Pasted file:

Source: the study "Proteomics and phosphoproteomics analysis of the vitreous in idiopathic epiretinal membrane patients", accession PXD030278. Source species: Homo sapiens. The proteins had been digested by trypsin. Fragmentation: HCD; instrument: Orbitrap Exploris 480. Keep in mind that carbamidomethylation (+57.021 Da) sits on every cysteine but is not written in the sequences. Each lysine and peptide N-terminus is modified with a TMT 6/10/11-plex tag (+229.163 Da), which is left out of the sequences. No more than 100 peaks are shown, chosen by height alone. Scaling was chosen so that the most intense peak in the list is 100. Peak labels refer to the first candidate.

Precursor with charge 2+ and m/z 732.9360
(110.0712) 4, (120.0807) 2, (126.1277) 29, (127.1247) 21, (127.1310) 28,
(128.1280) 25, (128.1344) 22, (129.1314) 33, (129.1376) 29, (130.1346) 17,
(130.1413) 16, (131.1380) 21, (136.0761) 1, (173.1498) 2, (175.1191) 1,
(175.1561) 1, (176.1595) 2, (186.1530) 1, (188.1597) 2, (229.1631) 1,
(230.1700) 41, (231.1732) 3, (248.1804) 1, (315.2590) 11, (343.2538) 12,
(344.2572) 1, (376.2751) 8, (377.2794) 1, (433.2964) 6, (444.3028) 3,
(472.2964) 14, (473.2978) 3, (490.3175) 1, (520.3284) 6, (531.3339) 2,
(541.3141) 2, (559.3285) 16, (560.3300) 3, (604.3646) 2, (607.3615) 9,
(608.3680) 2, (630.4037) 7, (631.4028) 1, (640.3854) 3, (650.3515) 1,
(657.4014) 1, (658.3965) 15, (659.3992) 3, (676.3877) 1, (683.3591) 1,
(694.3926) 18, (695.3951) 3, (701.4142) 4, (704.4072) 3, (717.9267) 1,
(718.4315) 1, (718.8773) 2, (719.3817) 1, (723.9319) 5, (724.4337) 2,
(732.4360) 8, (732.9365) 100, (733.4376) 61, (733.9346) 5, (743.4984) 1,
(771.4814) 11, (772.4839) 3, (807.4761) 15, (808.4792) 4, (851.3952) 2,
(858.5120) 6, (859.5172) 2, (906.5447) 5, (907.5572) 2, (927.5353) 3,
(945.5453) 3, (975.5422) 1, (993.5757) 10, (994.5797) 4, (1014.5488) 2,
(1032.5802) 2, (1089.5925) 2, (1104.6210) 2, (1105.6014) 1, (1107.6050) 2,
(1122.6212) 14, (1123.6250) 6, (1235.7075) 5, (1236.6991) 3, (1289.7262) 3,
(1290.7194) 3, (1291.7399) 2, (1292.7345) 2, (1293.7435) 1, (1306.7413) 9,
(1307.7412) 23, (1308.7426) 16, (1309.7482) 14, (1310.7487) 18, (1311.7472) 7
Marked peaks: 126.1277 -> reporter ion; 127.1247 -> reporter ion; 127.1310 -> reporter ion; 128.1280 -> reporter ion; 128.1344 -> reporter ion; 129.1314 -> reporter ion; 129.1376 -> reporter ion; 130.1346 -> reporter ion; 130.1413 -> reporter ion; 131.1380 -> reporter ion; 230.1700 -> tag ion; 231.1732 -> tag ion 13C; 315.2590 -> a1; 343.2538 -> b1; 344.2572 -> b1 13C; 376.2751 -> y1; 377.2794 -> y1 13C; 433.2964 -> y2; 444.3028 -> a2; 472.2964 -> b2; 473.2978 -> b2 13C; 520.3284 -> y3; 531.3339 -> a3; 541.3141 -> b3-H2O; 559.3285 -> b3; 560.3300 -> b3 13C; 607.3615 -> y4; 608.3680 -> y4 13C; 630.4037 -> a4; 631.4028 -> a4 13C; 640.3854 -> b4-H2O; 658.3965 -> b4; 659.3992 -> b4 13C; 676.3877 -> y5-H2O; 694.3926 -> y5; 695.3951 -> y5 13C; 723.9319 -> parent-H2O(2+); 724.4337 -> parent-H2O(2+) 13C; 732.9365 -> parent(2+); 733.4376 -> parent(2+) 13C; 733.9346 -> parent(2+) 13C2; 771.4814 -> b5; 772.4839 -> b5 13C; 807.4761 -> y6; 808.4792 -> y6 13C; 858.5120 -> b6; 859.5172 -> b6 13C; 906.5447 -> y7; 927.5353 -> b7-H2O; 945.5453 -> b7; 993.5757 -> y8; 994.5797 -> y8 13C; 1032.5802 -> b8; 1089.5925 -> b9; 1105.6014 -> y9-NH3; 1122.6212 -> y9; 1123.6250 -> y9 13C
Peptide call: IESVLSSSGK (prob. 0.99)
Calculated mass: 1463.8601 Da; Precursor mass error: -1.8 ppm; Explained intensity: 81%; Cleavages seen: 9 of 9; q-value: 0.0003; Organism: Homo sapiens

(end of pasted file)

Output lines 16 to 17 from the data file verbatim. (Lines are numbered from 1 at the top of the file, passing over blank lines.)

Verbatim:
(771.4814) 11, (772.4839) 3, (807.4761) 15, (808.4792) 4, (851.3952) 2,
(858.5120) 6, (859.5172) 2, (906.5447) 5, (907.5572) 2, (927.5353) 3,